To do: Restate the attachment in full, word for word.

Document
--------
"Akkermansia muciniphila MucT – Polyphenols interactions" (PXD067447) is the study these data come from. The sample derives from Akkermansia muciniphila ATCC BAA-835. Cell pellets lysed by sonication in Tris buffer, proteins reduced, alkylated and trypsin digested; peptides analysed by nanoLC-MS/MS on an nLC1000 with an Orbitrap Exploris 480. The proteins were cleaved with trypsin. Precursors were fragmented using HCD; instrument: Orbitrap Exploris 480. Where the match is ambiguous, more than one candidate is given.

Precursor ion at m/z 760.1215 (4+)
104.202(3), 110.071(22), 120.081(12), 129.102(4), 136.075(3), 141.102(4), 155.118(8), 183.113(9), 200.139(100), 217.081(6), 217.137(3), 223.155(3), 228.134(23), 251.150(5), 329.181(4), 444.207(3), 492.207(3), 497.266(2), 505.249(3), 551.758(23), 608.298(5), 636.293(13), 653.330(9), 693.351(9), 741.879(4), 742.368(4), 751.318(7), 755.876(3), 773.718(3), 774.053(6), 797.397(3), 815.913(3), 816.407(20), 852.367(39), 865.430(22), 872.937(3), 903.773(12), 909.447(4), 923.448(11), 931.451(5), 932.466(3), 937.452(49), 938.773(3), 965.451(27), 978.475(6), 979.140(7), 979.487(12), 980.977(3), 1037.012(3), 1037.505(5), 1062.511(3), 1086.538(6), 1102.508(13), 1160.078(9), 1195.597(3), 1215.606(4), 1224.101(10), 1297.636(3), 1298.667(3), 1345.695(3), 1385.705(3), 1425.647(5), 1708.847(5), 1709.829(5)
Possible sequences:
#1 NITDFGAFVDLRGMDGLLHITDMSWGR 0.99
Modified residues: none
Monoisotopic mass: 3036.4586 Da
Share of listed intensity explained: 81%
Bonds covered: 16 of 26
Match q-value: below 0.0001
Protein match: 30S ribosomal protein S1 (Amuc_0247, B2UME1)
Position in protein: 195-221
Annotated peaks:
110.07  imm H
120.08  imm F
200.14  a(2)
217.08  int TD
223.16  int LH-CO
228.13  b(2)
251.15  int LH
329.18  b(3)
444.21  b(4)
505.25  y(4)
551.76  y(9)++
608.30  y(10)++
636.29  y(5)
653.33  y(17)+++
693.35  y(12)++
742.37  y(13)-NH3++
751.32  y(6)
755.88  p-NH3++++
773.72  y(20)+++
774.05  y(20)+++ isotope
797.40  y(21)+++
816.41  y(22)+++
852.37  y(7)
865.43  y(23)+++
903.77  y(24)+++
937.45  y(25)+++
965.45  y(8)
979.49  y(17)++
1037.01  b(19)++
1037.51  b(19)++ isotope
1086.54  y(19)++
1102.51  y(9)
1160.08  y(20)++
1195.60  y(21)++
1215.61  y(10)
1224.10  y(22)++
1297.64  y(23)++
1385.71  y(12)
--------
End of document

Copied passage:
"Akkermansia muciniphila MucT – Polyphenols interactions" (PXD067447) is the study these data come from. The sample derives from Akkermansia muciniphila ATCC BAA-835. Cell pellets lysed by sonication in Tris buffer, proteins reduced, alkylated and trypsin digested; peptides analysed by nanoLC-MS/MS on an nLC1000 with an Orbitrap Exploris 480. The proteins were cleaved with trypsin. Precursors were fragmented using HCD; instrument: Orbitrap Exploris 480. Where the match is ambiguous, more than one candidate is given.

Precursor ion at m/z 760.1215 (4+)
104.202(3), 110.071(22), 120.081(12), 129.102(4), 136.075(3), 141.102(4), 155.118(8), 183.113(9), 200.139(100), 217.081(6), 217.137(3), 223.155(3), 228.134(23), 251.150(5), 329.181(4), 444.207(3), 492.207(3), 497.266(2), 505.249(3), 551.758(23), 608.298(5), 636.293(13), 653.330(9), 693.351(9), 741.879(4), 742.368(4), 751.318(7), 755.876(3), 773.718(3), 774.053(6), 797.397(3), 815.913(3), 816.407(20), 852.367(39), 865.430(22), 872.937(3), 903.773(12), 909.447(4), 923.448(11), 931.451(5), 932.466(3), 937.452(49), 938.773(3), 965.451(27), 978.475(6), 979.140(7), 979.487(12), 980.977(3), 1037.012(3), 1037.505(5), 1062.511(3), 1086.538(6), 1102.508(13), 1160.078(9), 1195.597(3), 1215.606(4), 1224.101(10), 1297.636(3), 1298.667(3), 1345.695(3), 1385.705(3), 1425.647(5), 1708.847(5), 1709.829(5)
Possible sequences:
#1 NITDFGAFVDLRGMDGLLHITDMSWGR 0.99
Modified residues: none
Monoisotopic mass: 3036.4586 Da
Share of listed intensity explained: 81%
Bonds covered: 16 of 26
Match q-value: below 0.0001
Protein match: 30S ribosomal protein S1 (Amuc_0247, B2UME1)
Position in protein: 195-221
Annotated peaks:
110.07  imm H
120.08  imm F
200.14  a(2)
217.08  int TD
223.16  int LH-CO
228.13  b(2)
251.15  int LH
329.18  b(3)
444.21  b(4)
505.25  y(4)
551.76  y(9)++
608.30  y(10)++
636.29  y(5)
653.33  y(17)+++
693.35  y(12)++
742.37  y(13)-NH3++
751.32  y(6)
755.88  p-NH3++++
773.72  y(20)+++
774.05  y(20)+++ isotope
797.40  y(21)+++
816.41  y(22)+++
852.37  y(7)
865.43  y(23)+++
903.77  y(24)+++
937.45  y(25)+++
965.45  y(8)
979.49  y(17)++
1037.01  b(19)++
1037.51  b(19)++ isotope
1086.54  y(19)++
1102.51  y(9)
1160.08  y(20)++
1195.60  y(21)++
1215.61  y(10)
1224.10  y(22)++
1297.64  y(23)++
1385.71  y(12)